I have seldom laughed so hard at **anything** as much as I laughed at the first run of that "Cisco Kid" episode.
"Mornin', Mr. Ladd"
"Howdy, Mr. Ladd"
"I am **not** Alan Ladd-- my name's Dwayne!"
Let's hope there are plenty of old dusty videotape reels stuck away in a long-forgotten storage room...
Don't forget "Harry, The Guy with the Snake on His Face..."
im just hoping they have some behind the scene stuff * the more the better~ but I have a feeling most of it was released with the box sets and being an sctv fanatic I might've heard some of the stories a few times but if this coincides with Netflix getting the rights to show finally something really bingeworthy
ps I always thought Joe Flaherty was unsung hero of the show, there for the duration and usually played the straight man with Levy and never got the spinoffs etc.
If you think this is confusing, I didn't even touch on the subject of the differences between the U.S. and Canadian re-edited 1984 syndicated half-hours. They had a different running order, the U.S. versions were again shorter, and a lot of skits in the U.S. versions were mixed and matched between episodes compared to the Canadian versions. Then they were all re-edited and reshuffled again later, with formerly missing sketches restored, and sometimes swapped out for other sketches. Then they were re-edited again for music rights reasons, and certain skits were replaced with skits from other shows, sometimes from other seasons.
I taped a lot of shows from Nick At Nite and Comedy Central (which were pretty much identical to each other), then later other (different) versions of the same shows from "NBC Later" and TV Land. I am still going through them trying to piece them back together. Sometimes you can successfully get all the skits from a particular show between the different re-edited versions, and sometimes there is still stuff missing. I think it would be easier in Canada.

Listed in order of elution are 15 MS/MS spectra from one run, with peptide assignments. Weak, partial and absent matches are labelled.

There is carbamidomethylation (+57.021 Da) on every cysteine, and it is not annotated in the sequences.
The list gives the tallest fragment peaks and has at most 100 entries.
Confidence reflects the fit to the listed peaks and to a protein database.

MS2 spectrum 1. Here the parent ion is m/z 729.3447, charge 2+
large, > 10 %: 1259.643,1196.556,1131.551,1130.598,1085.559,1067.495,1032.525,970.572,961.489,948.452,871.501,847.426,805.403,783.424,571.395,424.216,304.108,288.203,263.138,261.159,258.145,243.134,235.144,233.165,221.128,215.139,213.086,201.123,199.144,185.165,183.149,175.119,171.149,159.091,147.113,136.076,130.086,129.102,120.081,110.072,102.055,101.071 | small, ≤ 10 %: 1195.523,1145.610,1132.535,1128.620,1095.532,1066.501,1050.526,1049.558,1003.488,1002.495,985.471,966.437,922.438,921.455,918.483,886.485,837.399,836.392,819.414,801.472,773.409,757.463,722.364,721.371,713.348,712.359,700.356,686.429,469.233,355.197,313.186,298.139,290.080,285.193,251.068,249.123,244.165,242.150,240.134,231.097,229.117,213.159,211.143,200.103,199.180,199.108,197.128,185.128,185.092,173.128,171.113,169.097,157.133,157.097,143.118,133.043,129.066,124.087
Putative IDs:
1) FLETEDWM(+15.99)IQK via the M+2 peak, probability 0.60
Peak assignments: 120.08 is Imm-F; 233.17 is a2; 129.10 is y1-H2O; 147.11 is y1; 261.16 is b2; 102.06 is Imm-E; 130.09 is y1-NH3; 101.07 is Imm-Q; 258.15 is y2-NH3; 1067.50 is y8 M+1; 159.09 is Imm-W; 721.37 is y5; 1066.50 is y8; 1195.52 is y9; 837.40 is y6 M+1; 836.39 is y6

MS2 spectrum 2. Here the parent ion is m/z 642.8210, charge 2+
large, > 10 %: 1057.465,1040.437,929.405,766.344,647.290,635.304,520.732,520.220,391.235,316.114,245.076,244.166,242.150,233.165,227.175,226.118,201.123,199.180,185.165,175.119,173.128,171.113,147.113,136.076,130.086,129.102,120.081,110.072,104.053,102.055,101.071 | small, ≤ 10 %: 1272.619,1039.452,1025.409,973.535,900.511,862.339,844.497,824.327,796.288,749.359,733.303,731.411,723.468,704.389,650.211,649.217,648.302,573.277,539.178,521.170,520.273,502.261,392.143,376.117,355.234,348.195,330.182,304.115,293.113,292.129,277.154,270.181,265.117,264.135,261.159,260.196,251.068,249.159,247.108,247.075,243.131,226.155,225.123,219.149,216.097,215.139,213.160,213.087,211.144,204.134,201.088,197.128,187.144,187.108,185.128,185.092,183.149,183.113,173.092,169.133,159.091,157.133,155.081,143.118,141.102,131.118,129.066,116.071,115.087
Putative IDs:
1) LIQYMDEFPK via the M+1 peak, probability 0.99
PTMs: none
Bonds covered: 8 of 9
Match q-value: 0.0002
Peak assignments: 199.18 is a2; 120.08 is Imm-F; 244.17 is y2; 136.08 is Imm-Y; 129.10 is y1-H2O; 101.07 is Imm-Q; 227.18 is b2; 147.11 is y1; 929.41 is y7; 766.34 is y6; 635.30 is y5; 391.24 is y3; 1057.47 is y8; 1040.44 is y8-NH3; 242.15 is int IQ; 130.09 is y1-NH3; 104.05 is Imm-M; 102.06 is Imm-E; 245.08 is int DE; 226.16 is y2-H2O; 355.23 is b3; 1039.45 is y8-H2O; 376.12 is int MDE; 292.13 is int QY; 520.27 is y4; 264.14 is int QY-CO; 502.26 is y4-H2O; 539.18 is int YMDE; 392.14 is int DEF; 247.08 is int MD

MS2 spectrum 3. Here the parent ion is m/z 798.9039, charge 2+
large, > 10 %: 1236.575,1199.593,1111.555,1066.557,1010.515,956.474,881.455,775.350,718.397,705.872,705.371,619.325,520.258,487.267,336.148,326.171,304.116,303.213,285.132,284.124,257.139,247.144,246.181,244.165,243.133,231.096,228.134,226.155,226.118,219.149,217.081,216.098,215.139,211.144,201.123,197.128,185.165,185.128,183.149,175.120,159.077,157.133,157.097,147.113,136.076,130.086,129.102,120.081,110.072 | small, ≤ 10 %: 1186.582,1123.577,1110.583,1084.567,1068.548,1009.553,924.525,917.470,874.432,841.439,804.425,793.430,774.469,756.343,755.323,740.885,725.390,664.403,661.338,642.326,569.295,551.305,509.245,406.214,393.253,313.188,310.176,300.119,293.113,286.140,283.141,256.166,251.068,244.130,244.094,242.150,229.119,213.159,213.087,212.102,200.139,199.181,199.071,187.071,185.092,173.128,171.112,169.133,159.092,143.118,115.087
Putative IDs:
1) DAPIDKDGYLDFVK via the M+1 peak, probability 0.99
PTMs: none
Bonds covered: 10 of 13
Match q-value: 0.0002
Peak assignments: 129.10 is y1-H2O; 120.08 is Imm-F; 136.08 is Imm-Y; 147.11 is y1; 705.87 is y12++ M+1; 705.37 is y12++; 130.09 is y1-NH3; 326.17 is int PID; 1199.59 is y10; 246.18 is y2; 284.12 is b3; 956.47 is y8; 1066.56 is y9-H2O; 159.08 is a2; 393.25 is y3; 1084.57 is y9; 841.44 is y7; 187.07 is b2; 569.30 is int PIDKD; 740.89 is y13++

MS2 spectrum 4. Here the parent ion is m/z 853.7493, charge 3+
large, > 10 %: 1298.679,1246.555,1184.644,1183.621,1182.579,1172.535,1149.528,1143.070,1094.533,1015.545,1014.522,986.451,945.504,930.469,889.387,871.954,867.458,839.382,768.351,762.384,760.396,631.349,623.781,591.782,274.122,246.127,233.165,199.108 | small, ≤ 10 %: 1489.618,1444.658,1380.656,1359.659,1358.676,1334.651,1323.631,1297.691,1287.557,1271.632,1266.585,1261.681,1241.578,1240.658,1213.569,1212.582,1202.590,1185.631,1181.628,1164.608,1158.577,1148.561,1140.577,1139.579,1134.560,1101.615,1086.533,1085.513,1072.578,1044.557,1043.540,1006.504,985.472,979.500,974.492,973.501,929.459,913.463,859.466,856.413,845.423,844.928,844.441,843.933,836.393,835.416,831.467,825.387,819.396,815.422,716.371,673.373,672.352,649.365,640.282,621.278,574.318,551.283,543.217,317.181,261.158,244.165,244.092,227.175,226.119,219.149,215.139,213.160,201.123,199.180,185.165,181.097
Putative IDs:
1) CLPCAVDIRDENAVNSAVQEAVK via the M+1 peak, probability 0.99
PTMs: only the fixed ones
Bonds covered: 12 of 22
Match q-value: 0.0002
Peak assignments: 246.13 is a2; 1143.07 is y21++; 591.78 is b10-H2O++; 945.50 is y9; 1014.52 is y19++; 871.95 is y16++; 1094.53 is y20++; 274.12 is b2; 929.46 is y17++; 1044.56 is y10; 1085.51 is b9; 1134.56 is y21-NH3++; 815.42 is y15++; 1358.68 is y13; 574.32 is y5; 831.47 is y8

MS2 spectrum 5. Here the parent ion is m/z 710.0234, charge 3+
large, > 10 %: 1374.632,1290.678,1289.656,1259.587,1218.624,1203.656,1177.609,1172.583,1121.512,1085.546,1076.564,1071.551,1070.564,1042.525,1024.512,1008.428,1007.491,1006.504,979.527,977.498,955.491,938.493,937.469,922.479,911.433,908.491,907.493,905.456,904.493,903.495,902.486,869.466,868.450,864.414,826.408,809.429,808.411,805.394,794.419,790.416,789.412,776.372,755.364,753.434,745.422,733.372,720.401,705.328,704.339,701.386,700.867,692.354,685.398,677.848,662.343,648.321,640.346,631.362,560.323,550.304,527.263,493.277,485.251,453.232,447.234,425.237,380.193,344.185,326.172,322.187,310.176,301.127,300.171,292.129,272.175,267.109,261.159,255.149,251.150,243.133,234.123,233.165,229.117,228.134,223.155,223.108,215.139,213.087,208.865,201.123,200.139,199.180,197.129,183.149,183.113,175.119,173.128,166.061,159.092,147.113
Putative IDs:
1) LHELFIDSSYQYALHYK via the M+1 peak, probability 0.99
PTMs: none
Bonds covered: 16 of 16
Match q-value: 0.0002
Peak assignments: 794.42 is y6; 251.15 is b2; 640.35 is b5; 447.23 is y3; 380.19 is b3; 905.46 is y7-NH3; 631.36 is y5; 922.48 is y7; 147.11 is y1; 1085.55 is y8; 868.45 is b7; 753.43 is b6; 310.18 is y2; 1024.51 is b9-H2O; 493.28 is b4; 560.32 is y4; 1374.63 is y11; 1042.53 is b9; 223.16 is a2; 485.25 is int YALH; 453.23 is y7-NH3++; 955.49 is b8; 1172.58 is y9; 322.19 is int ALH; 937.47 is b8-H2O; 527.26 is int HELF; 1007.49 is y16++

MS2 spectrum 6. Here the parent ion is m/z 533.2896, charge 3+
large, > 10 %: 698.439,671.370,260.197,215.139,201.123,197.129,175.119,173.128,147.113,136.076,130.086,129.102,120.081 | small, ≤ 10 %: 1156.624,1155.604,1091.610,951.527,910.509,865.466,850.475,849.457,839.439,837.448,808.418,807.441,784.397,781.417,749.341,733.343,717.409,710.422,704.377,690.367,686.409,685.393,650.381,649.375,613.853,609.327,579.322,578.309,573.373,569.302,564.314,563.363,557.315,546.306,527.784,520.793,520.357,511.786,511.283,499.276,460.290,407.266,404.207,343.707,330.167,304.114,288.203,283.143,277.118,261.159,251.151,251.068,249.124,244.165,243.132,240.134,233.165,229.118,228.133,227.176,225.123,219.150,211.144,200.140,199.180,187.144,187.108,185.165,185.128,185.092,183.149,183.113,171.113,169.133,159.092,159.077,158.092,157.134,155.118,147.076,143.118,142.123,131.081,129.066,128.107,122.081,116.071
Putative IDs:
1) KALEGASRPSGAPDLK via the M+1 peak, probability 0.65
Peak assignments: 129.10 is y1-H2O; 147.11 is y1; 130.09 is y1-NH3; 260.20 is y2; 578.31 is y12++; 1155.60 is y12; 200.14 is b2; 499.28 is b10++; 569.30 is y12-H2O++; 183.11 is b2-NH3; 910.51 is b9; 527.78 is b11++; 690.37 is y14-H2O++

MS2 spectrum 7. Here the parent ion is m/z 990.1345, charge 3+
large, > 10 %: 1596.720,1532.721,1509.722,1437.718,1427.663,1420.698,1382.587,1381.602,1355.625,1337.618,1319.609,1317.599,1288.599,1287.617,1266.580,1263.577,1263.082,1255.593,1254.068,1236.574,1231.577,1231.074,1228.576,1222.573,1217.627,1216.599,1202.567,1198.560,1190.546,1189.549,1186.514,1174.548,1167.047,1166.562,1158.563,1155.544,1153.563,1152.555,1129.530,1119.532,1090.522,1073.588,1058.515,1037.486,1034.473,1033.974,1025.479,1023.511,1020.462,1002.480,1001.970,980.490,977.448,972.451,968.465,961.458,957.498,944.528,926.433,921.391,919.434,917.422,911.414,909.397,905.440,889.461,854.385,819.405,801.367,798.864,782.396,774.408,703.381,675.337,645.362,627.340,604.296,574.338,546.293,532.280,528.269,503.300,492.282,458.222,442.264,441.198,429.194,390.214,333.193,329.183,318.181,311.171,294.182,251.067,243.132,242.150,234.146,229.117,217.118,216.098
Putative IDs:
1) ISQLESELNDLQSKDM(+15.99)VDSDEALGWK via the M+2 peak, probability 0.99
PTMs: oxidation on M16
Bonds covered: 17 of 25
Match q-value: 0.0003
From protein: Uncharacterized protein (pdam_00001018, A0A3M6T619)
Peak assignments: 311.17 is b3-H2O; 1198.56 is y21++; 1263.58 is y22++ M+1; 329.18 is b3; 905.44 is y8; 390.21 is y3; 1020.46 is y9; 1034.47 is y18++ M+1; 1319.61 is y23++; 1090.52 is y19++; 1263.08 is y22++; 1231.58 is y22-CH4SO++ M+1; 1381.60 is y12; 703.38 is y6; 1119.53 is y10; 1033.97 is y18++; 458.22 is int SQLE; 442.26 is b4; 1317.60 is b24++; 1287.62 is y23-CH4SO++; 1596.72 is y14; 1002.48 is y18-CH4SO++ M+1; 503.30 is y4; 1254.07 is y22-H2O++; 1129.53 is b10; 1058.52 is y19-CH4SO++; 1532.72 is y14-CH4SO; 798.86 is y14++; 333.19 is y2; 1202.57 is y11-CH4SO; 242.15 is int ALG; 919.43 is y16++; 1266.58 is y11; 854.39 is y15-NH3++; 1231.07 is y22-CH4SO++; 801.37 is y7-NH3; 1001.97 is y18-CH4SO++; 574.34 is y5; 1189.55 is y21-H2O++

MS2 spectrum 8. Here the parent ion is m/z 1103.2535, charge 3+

I'm looking forward to this. Lost to the ethos I guess is the short lived Big City Comedy (I think that was the name) with John Candy and Lorne Michaels' Friday night variety show "The New Show" with Dave Thomas and other SCTV players who guested.
Some compilation videos of "Big City Comedy" were released on VHS, as was a syndicated Second City comedy special from 1979 (which aired on Channel 32 in Chicago) featuring John Candy and Fred Willard, in which Candy played "Mr. Mambo."
Then there is also "The Dave Thomas Show" from circa 1990-ish.
has anyone seen the original Sammy Davis Jr the Sammy Maudlin show was based on?
That's it! I've been trying to remember for years, who Martin Scorcese looked like, because in the past few years I would see him and think...waitaminute, how could he have looked like that 20 years ago..
bobby bittman doing scorcese's scene from taxi driver would be something
Looks like Rick Moranis may be joining the show after all...
‘SCTV’ reunion tickets will go on sale Monday, Moranis expected to join panel
Will everybody else be there?
There is this...